Vermont’s Public Service Board has issued siting approval for the New England Clean Power Link Transmission Line, which will carry Canadian hydro and wind energy to the Northeast.

The 1,000-megawatt Clean Power Link will run about 150 miles from the U.S.-Canadian border, travel under Lake Champlain, and terminate at a new converter station in Ludlow, Vermont. The project is being built by merchant developer TDI New England and has an estimated cost of $1.2 billion.

The high-voltage direct-current transmission line will connect with Hydro-Québec on the Canadian side, bringing hydropower and also possibly wind power from the province.

“This is more than just hydro,” said Donald Jessome, CEO of TDI New England. “We’ve connected into the Quebec transmission system for many reasons. There are large hydro resources available to ship. There are also wind developments. There’s potential from upstate New York and Ontario, where there are other resources that could be connected.”

TDI New England has already found seven Canadian and New England electric suppliers that have expressed interest in transmitting 3,200 megawatts of power over the new transmission line. Any supplier has to meet TDI’s criteria, which include the requirement that the resource moved across the Clean Power Link helps New England states meet their greenhouse-gas reduction goals.

But the Clean Power Link is not just about carbon-reduction goals; it’s also about reliability. New England could face retirements of more than 8,000 megawatts of non-gas-fired generation capacity by 2020, according to the region’s independent system operator. If all of that capacity were to retire, ISO-NE has estimated that an additional 6,300 megawatts of capacity will be needed. Energy from the Clean Power Link will help to diversify a regional fuel supply that is heavily dependent on natural gas, an issue that comes into sharp focus when prices spike during cold snaps.

In the U.S., HVDC technology has been slow to be taken up, despite the increasing need to move renewables, in particular wind resources, to load centers. There are only a handful of modern HVDC projects underway in the U.S., such as the TransWest Express, which will connect Wyoming wind power to California. The ambitious Tres Amigas SuperStation, which would connect three regional grids with superconducting HVDC, has seen significant setbacks.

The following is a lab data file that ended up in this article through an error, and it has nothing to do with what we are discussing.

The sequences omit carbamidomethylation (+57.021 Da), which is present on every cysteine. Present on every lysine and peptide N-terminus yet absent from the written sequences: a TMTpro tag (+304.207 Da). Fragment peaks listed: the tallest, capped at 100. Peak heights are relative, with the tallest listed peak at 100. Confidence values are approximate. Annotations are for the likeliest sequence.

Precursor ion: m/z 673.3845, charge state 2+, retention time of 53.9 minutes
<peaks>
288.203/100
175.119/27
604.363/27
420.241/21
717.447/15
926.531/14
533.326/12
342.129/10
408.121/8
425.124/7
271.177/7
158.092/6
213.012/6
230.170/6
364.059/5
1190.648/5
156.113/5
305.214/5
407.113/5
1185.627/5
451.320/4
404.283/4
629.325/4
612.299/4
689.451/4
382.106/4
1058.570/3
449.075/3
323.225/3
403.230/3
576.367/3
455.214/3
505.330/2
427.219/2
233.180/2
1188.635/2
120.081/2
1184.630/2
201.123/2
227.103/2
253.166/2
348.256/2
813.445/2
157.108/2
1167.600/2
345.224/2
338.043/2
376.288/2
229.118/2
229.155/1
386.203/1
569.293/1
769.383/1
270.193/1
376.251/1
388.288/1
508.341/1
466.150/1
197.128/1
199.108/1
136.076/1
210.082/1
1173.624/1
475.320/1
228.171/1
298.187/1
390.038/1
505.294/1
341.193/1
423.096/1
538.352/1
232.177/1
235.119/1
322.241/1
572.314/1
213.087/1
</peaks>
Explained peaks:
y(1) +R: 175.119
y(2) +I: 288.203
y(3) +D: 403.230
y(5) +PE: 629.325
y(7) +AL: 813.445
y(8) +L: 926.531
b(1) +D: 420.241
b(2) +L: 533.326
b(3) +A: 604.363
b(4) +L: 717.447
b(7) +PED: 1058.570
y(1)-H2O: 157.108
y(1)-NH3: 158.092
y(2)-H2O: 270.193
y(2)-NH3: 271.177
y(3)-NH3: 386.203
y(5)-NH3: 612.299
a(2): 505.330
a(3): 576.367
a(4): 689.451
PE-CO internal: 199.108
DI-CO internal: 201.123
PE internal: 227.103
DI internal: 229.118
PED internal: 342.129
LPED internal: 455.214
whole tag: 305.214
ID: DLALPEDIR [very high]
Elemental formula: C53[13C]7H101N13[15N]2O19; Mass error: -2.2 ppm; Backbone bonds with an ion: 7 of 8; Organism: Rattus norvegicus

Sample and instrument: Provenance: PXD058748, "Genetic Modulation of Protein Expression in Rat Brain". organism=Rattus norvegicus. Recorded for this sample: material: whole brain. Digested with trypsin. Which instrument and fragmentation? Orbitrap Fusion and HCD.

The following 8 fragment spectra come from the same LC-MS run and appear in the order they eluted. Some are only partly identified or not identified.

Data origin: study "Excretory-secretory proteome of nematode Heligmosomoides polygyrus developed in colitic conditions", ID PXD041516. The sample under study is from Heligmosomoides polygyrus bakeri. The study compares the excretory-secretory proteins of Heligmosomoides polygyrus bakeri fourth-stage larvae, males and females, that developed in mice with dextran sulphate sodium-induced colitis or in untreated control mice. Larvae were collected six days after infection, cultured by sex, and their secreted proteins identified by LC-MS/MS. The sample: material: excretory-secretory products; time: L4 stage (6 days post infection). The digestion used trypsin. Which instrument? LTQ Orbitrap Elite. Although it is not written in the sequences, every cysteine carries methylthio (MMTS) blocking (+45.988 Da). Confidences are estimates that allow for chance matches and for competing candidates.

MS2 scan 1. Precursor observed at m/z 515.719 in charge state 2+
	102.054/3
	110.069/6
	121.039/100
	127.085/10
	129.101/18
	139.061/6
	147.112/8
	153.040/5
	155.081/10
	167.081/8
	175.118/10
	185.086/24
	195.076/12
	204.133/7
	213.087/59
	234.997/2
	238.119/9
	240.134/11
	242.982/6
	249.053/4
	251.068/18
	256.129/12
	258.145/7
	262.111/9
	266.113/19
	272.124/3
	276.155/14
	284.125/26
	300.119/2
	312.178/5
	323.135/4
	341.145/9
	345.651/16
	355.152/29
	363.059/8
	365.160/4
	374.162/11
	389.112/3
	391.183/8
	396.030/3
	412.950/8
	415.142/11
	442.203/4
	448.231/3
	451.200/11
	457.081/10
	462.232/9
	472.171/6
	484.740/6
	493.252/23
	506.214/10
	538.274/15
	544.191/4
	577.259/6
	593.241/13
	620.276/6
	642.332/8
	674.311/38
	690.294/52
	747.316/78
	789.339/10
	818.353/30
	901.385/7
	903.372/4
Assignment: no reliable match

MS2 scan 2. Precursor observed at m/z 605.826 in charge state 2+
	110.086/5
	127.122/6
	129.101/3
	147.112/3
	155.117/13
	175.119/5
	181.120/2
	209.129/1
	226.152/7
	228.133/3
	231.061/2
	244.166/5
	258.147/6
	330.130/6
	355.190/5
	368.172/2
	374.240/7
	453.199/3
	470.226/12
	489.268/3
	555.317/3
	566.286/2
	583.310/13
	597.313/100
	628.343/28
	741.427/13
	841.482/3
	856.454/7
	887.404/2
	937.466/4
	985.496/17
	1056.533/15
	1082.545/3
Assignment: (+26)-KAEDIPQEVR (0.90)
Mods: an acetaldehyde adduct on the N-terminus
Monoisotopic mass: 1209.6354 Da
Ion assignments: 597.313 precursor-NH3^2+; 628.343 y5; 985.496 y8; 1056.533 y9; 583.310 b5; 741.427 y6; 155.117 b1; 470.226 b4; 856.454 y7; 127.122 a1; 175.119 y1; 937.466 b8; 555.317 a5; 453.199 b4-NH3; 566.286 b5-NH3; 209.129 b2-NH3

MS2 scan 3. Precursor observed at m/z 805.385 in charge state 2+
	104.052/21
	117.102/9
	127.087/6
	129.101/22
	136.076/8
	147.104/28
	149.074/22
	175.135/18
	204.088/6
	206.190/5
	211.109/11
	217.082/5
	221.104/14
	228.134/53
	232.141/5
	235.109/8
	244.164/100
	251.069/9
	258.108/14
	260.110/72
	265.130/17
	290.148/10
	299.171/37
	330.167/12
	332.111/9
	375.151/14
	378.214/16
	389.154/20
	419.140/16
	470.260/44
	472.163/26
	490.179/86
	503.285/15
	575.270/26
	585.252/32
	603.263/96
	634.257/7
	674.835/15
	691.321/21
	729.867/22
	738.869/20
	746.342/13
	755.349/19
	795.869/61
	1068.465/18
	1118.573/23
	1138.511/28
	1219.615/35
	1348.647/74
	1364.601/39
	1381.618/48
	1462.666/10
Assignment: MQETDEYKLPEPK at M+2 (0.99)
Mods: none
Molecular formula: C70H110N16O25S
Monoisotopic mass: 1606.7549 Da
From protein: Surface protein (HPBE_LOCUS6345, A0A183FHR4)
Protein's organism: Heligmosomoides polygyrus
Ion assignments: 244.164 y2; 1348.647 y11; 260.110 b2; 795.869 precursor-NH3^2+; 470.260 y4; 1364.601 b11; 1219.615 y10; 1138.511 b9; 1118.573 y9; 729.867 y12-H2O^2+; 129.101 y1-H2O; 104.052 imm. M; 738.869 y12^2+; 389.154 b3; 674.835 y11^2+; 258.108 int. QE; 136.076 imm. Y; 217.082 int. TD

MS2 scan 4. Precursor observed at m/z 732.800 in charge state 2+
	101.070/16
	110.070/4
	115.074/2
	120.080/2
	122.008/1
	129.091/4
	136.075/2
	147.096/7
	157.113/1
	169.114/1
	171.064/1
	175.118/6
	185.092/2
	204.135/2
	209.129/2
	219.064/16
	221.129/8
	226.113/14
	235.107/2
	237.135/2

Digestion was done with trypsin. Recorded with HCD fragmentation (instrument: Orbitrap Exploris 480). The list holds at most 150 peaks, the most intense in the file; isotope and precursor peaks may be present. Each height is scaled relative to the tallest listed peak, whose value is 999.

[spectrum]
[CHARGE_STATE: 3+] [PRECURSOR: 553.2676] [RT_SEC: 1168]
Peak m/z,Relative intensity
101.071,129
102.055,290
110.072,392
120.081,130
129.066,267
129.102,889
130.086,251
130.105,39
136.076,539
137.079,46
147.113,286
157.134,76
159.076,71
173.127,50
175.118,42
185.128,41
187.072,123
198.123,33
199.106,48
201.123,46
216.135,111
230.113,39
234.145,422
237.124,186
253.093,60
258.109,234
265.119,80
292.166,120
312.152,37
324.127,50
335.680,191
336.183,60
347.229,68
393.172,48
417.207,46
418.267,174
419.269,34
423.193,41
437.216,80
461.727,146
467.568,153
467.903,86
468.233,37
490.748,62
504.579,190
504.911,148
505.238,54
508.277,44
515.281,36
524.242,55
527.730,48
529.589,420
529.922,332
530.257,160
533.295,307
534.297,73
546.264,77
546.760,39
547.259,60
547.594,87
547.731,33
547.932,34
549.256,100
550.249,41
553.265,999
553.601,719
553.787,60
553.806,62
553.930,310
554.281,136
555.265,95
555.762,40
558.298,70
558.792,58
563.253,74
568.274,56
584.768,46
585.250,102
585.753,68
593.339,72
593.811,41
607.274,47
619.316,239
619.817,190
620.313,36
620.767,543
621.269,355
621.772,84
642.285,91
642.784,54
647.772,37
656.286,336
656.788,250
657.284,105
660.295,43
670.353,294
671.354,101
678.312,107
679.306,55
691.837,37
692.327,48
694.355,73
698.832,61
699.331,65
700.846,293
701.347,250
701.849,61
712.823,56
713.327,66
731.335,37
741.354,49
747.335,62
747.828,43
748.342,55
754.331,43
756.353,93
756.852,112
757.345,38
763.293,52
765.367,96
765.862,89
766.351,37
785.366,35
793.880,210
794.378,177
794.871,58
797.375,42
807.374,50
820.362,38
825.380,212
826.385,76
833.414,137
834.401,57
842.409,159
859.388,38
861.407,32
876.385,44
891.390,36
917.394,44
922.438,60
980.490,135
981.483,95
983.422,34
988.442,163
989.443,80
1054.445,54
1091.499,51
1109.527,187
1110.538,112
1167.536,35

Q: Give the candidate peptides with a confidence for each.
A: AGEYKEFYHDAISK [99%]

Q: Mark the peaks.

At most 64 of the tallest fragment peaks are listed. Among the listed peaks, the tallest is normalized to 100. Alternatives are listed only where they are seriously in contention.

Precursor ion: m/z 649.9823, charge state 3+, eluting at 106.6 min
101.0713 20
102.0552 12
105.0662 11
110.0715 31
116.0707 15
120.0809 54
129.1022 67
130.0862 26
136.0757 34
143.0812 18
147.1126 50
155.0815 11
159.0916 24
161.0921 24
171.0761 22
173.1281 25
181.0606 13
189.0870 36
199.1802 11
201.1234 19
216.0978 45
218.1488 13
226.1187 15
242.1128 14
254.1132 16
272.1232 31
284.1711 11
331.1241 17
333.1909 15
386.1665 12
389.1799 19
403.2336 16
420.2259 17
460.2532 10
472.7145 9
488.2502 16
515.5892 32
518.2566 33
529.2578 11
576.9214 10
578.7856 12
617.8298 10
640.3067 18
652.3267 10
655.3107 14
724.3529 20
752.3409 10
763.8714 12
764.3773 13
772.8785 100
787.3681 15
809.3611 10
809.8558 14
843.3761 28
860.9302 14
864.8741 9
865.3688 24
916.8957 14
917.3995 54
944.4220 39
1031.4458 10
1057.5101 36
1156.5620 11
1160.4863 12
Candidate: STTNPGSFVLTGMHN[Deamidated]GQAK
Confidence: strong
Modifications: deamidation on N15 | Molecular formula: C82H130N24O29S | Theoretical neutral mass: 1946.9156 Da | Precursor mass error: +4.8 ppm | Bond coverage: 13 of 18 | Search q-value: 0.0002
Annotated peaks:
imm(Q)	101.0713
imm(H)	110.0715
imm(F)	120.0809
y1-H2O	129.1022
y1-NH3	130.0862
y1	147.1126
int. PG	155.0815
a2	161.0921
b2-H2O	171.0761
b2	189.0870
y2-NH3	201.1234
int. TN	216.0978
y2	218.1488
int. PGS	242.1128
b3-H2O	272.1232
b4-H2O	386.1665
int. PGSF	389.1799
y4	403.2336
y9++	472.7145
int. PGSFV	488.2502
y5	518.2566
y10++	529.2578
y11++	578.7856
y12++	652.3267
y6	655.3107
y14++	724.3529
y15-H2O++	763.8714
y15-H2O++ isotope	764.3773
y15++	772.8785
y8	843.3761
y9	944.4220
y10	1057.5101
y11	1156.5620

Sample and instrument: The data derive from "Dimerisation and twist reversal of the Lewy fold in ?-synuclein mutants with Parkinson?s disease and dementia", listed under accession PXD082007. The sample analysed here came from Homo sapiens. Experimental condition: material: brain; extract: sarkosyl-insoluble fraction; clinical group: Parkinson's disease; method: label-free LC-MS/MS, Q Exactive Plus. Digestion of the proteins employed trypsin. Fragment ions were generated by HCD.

“We chose this technology very carefully,” said Jessome. He said the primary benefit for this project was that it is a cable that can be buried under water and put in existing rights of way, which lowers the time and cost of site permitting. There are also other ancillary benefits that grid operators like, such as black-start capability and voltage support capability. “We see HVDC becoming much more prevalent,” he added, “especially in the Northeast.”

On the other side of the globe, China is investing heavily in HVDC, as is South Korea. In China, HVDC will make up 40 percent of the country's 300 gigawatts of new transmission capacity, according to GTM Research. In Europe, HVDC is being used to link offshore wind power in the North Sea to northern Europe. 

Construction is expected to begin this year, with commercial operation slated to commence in 2019. Vendors for the transmission line have not been announced. Once in operation, the project is expected to contribute more than $700 million in public benefits over its 40-year lifespan in the form of lease payments, environmental protections for Lake Champlain, and other advantages.